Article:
JP Morgan will not be building a $US6.5 billion campus on the west side of Manhattan, reports Charles Bagli of the NY Times.
It was going to be a thing of beauty. Two high rise towers at Hudson Yards over looking the river, accelerating the transformation of 10th Avenue from a wasteland of warehouses to another part of the city’s pulse.
There were two problems with the deal.
Firstly, Mayor Bill de Blasio said that the $US1 billion package of tax breaks and incentives JP Morgan asked for was a “non-starter.” The bank, in exchange, would keep 16,000 people working in the city.
“There was a discussion put forward to the city of a substantial amount of subsidy and, as deputy mayor (Alicia) Glen made very clear publicly, that’s not on the table from the city’s point of view,” de Blasio said last week.
So there was that.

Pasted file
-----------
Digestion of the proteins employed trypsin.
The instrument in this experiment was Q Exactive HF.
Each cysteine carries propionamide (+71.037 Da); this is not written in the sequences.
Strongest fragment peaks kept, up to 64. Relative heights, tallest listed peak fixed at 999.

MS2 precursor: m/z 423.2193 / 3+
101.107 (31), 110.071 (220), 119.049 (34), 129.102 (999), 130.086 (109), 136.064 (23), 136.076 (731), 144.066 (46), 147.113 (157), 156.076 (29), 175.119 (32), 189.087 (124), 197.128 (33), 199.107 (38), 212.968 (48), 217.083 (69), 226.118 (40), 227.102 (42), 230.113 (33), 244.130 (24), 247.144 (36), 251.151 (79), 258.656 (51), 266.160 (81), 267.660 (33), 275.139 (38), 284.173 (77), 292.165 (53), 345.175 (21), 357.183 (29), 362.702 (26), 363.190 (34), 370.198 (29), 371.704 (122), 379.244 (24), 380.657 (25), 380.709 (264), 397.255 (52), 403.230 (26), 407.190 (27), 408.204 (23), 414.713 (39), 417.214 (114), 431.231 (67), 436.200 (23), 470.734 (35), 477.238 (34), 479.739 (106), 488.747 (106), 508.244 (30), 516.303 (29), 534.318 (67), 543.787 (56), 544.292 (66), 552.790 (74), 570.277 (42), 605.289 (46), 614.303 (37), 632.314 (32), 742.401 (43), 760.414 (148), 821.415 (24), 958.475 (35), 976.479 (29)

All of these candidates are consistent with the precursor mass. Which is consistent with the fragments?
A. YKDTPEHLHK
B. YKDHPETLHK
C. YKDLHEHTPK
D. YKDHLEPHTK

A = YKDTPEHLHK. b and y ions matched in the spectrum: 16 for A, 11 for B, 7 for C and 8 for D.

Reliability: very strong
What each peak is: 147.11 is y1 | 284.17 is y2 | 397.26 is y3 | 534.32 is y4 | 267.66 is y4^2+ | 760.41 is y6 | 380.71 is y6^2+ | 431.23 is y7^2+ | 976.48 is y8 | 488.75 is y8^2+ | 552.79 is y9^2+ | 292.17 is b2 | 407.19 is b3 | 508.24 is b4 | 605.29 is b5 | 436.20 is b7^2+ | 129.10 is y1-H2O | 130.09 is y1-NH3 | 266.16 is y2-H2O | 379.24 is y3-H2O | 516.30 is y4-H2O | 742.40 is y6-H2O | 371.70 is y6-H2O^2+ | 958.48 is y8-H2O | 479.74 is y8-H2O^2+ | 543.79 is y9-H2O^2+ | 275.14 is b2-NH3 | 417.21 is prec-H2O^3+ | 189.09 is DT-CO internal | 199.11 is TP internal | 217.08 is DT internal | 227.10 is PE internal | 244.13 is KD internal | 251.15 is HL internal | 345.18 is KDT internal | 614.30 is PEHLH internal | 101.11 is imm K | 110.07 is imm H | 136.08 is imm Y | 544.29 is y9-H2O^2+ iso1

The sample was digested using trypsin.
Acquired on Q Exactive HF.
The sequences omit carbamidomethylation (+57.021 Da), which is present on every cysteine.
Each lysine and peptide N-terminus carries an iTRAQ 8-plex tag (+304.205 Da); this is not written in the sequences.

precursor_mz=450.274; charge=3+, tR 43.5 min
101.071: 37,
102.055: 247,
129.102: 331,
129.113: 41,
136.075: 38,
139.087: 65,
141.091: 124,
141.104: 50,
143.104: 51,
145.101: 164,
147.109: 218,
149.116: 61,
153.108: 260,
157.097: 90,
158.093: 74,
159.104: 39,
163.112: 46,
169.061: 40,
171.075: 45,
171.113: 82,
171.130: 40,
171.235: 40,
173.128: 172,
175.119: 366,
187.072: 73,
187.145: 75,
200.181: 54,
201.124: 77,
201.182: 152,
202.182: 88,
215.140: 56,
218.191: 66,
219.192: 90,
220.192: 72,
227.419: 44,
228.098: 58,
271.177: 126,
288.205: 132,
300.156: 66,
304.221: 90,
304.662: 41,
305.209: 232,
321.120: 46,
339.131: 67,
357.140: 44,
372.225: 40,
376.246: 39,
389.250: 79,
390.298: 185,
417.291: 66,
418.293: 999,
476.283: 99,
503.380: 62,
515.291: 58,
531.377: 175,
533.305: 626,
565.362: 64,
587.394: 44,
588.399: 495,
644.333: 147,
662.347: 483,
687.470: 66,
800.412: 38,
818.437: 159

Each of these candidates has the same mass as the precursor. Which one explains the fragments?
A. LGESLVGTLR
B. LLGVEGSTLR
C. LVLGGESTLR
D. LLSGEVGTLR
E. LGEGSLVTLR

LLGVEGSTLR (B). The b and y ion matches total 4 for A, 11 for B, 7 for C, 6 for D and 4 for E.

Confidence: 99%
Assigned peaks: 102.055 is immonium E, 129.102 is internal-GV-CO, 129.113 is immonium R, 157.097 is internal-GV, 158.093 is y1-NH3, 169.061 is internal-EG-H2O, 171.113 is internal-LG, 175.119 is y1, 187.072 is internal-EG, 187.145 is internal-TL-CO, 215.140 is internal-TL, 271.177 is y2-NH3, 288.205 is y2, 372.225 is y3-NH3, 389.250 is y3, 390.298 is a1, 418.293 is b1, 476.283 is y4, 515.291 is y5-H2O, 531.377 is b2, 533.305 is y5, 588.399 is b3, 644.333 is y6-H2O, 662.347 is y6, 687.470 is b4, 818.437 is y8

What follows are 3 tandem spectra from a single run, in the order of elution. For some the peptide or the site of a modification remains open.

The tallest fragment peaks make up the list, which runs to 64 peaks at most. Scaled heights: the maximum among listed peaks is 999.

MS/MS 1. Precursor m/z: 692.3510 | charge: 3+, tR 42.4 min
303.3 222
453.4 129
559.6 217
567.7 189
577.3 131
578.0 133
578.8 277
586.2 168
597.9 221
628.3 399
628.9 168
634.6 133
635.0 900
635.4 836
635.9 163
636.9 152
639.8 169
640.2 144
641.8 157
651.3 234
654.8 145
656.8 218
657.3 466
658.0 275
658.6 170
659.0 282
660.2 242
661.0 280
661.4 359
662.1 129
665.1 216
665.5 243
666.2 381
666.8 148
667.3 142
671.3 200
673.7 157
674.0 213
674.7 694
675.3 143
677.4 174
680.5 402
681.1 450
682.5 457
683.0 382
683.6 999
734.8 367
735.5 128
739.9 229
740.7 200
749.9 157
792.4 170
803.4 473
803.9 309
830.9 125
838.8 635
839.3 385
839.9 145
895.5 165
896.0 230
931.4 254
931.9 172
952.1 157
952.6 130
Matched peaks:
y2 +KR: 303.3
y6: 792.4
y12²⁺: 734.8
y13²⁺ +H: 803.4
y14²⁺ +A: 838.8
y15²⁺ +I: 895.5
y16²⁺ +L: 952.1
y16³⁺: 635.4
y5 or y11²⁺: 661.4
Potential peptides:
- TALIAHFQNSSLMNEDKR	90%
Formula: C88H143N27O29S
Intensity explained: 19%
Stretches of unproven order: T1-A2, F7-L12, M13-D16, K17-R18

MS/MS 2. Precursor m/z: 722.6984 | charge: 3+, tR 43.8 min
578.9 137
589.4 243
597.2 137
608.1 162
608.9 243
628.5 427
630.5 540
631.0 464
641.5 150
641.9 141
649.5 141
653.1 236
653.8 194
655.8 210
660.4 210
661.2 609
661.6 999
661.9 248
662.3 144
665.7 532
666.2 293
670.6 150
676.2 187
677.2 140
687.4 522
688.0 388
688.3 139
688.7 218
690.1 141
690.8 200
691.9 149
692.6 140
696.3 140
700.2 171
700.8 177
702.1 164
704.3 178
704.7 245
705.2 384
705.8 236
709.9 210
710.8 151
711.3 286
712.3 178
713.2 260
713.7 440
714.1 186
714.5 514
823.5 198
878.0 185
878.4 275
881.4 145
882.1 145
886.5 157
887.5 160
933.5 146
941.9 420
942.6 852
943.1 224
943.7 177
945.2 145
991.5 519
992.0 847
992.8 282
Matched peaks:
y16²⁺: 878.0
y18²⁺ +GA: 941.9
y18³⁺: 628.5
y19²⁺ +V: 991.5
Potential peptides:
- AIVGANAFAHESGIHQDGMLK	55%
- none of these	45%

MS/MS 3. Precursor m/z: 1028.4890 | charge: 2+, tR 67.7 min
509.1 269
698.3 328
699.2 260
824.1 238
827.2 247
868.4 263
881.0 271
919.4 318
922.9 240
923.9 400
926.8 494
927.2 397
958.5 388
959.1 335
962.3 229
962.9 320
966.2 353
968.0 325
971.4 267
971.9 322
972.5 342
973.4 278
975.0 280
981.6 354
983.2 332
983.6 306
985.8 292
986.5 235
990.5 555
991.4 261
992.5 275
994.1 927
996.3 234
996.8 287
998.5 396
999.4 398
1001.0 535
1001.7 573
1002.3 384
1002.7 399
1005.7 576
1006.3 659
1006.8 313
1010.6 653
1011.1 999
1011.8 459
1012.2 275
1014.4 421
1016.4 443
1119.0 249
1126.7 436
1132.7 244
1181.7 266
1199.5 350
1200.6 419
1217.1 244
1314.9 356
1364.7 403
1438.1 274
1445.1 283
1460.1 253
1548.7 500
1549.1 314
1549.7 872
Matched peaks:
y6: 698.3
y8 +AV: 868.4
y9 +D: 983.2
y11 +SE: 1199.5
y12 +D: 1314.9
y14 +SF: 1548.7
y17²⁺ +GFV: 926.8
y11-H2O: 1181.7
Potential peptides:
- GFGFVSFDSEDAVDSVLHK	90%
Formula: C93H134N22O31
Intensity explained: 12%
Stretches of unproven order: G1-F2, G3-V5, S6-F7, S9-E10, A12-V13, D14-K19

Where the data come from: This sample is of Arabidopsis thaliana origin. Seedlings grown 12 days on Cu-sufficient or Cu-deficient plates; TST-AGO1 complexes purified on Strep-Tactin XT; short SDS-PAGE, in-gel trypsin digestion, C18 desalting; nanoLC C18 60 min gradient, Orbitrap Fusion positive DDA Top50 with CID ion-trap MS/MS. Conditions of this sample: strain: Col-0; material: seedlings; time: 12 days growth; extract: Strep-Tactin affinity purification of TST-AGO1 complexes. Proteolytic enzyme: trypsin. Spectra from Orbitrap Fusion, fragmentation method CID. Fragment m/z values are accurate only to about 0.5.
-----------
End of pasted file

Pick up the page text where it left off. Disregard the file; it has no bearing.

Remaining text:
Secondly, and perhaps more importantly, was the deal for the land JP Morgan’s headquarters would occupy. The two parcels in question were owned by Related Companies.
But (from the NYT)…
Ultimately, Chase was unable to strike a deal with Related for the two parcels, known as 50 and 55 Hudson Yards. Related set an Oct. 15 deadline during weeks of negotiations. Rather than wait, Related struck a deal to sell a major stake in 55 Hudson Yards to a Japanese company.
Related suggested that the bank build one tower and occupy half of a second skyscraper that Related is building nearby for Time Warner.
And that would not do for JP Morgan. So the bank will stay where it is for now.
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